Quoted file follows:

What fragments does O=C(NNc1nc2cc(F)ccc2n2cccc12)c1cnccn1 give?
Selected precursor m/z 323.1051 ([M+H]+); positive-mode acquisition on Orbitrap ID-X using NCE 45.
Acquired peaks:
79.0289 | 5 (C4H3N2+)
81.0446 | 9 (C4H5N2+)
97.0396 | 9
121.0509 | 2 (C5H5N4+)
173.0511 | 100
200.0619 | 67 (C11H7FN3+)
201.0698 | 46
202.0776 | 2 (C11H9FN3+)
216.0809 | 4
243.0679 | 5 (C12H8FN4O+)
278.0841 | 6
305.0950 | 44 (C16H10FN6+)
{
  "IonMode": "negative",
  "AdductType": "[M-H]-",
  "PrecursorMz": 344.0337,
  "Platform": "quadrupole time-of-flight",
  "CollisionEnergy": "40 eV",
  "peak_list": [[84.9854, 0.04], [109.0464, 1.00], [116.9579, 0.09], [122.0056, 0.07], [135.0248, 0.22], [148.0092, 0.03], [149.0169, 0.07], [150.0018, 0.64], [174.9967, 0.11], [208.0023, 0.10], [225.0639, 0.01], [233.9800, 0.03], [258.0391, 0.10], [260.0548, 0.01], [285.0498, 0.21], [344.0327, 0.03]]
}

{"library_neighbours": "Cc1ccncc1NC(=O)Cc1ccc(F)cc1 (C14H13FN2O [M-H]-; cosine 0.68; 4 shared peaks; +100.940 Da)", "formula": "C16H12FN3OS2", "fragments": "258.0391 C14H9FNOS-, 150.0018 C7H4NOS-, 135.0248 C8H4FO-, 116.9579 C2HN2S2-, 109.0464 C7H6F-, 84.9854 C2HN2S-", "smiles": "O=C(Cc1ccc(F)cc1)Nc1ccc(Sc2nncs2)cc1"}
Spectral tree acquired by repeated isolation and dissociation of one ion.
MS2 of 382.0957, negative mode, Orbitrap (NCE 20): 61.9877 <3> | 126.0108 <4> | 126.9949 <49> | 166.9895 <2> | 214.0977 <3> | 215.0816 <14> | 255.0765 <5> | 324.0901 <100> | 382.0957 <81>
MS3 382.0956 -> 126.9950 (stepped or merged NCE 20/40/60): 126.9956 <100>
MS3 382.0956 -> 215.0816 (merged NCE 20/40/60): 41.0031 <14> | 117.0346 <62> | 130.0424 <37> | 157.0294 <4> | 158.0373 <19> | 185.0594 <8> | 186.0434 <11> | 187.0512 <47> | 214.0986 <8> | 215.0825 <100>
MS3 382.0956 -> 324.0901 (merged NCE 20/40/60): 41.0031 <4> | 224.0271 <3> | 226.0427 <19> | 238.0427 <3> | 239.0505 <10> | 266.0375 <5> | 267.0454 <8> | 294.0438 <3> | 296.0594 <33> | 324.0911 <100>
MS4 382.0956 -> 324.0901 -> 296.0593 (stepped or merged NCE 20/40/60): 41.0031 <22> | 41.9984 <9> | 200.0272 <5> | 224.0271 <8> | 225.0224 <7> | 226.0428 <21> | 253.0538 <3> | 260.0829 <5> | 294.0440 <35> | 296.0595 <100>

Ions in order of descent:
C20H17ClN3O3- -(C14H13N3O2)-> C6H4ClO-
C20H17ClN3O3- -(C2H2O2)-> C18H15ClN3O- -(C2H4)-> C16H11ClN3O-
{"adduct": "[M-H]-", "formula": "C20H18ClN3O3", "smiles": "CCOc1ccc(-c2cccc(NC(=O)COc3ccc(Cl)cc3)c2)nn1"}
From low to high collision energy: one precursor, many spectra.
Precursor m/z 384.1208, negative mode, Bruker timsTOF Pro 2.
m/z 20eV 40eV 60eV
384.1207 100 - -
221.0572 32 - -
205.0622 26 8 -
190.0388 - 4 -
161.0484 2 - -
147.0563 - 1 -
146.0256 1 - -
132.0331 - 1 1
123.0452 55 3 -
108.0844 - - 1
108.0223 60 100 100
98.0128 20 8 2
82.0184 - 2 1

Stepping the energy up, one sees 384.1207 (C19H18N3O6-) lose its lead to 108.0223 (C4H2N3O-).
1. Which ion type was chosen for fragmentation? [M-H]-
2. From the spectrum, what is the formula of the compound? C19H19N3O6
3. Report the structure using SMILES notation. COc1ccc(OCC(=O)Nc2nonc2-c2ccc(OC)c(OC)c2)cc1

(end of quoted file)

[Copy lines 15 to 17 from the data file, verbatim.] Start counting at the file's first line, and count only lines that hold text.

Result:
305.0950 | 44 (C16H10FN6+)
{
  "IonMode": "negative",